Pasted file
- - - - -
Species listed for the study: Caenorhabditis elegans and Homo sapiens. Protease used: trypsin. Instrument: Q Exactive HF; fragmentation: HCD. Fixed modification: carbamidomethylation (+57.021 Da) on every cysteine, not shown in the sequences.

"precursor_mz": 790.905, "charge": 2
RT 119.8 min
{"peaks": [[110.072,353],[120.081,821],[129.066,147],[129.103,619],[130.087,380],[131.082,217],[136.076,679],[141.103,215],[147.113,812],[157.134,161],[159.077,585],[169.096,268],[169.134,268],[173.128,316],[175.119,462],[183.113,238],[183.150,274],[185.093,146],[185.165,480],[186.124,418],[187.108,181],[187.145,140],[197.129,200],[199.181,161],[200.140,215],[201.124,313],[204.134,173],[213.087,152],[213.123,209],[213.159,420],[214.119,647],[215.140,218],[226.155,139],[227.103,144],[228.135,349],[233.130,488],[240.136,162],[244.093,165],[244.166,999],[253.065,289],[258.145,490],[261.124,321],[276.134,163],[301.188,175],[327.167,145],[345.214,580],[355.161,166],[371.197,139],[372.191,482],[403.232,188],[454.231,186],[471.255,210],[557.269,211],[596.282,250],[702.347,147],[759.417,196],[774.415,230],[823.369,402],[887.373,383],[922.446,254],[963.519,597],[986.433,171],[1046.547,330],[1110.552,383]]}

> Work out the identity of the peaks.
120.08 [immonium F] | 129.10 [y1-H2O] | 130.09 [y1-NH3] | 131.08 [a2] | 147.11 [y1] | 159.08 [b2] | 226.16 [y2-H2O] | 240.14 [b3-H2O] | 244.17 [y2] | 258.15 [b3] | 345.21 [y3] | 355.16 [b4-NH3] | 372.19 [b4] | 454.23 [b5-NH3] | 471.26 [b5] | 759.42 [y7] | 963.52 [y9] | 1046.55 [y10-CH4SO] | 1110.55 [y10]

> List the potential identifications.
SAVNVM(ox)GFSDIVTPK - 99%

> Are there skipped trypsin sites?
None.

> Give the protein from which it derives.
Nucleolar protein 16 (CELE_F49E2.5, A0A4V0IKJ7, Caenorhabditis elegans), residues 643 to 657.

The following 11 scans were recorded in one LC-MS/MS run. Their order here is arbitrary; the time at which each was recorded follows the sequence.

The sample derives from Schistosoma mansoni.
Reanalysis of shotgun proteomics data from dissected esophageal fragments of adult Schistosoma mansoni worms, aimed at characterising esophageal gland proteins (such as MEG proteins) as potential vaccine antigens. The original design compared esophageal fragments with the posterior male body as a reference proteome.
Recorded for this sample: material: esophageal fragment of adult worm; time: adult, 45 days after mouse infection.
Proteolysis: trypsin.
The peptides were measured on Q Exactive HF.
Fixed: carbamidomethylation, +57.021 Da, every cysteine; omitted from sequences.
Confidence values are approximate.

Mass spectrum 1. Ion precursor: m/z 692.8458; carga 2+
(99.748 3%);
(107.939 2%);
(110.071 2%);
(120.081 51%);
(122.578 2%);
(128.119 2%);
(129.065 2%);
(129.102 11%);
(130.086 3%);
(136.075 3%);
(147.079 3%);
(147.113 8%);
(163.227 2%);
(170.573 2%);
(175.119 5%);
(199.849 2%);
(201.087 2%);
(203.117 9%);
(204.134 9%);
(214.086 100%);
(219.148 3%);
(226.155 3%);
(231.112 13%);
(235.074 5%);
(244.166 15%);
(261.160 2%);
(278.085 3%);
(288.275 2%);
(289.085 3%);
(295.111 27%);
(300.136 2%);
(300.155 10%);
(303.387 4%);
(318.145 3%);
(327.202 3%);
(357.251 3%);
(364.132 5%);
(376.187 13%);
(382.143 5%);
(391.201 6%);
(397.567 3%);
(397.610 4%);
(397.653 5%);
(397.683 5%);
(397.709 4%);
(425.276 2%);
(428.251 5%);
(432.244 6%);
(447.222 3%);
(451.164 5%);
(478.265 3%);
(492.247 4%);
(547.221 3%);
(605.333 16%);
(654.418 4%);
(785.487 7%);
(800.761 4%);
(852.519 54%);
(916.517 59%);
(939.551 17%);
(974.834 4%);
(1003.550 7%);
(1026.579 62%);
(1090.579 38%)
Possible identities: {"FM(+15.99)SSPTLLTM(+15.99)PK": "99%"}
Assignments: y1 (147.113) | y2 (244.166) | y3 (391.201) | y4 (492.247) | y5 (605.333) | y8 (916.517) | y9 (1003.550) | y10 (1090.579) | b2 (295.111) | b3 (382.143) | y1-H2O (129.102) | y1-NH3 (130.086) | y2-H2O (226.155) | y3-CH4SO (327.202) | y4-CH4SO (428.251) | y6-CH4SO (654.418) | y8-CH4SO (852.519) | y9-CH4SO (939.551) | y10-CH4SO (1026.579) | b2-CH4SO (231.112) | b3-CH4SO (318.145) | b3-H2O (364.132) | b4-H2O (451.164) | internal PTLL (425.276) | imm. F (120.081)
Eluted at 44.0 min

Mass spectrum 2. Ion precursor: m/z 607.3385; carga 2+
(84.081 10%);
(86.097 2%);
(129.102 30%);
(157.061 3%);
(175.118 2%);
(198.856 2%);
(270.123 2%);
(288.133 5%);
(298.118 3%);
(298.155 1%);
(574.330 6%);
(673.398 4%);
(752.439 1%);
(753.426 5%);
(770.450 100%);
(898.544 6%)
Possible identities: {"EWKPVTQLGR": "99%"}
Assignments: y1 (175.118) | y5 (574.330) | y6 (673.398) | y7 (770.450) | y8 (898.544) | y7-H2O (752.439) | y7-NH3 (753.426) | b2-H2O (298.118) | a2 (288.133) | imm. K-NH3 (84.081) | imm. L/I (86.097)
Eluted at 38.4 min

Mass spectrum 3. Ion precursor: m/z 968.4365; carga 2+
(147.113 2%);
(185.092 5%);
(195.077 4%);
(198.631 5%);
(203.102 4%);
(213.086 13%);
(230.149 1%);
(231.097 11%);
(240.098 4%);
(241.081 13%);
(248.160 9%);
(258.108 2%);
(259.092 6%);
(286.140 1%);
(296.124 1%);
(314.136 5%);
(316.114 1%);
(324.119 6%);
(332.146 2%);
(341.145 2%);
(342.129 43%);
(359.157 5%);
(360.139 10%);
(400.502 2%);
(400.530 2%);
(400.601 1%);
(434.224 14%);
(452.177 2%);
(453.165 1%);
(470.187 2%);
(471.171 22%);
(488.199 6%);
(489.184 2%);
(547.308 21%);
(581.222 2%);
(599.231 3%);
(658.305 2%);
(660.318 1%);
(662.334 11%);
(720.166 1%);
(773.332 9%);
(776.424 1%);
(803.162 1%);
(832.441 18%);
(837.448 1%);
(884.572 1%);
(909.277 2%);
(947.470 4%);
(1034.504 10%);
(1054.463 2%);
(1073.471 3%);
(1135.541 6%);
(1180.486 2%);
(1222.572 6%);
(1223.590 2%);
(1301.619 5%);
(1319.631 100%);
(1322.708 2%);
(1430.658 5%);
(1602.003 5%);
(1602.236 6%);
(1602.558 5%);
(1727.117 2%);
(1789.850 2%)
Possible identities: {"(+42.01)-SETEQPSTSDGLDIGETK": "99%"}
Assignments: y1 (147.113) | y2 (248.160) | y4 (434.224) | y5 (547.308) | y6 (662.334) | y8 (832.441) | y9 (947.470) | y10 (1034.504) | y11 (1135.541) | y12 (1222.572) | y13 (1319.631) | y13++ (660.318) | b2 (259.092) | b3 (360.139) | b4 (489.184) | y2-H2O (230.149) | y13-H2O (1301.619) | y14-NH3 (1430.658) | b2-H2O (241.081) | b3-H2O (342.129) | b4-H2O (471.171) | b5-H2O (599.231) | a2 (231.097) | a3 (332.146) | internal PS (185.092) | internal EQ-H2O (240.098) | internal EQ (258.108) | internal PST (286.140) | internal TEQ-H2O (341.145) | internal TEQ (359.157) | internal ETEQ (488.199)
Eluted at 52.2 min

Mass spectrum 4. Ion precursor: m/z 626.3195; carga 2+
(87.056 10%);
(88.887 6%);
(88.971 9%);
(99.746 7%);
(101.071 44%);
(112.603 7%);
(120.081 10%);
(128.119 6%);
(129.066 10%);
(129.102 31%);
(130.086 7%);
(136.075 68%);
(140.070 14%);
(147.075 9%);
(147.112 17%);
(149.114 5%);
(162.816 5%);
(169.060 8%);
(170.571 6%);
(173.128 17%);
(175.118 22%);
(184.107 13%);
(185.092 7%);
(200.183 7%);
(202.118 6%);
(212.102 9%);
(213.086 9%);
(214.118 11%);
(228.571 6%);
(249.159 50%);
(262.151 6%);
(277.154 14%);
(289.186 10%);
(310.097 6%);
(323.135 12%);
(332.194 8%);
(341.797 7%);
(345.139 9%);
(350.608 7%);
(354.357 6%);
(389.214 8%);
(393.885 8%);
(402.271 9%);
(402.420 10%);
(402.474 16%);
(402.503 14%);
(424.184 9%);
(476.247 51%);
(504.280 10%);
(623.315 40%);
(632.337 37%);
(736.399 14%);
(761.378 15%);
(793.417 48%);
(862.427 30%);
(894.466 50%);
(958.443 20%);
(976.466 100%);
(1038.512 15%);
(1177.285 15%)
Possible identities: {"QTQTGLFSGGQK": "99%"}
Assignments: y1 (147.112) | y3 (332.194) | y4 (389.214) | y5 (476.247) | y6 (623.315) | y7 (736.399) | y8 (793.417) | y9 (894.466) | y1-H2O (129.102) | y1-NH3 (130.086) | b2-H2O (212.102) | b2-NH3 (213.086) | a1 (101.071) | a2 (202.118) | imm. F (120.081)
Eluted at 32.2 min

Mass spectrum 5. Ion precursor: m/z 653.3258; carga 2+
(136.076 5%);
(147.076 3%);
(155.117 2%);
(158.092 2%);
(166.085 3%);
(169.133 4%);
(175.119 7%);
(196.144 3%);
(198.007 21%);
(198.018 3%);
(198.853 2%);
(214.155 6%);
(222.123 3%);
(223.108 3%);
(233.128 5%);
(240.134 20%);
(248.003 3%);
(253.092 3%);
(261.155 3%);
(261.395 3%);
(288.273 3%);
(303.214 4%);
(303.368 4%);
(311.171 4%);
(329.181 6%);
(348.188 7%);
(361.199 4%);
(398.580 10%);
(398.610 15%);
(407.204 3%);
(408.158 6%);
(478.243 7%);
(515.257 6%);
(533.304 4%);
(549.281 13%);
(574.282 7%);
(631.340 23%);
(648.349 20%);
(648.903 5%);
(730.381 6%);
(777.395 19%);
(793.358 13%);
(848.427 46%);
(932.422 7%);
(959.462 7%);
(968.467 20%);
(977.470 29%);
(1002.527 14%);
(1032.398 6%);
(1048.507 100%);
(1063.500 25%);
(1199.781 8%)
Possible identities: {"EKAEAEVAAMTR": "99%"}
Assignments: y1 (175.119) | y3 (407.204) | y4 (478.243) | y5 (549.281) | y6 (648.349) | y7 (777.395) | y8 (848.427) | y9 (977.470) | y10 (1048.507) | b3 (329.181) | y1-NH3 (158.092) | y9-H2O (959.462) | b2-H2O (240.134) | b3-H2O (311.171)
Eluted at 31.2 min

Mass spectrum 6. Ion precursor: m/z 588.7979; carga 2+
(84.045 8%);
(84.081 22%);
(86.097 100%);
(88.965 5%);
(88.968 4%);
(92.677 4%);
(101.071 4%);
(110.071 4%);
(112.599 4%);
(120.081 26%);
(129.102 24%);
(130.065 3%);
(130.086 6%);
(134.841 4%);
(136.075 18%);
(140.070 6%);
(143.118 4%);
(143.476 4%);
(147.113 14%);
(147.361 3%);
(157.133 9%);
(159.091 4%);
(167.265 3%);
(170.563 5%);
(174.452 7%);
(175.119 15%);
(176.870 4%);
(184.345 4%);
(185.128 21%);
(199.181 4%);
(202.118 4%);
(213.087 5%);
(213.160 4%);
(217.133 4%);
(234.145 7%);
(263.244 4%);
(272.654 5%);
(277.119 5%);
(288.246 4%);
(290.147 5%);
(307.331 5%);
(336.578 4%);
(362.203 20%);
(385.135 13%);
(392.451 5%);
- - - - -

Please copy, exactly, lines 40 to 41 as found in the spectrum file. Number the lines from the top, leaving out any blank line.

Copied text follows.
(204.134 9%);
(214.086 100%);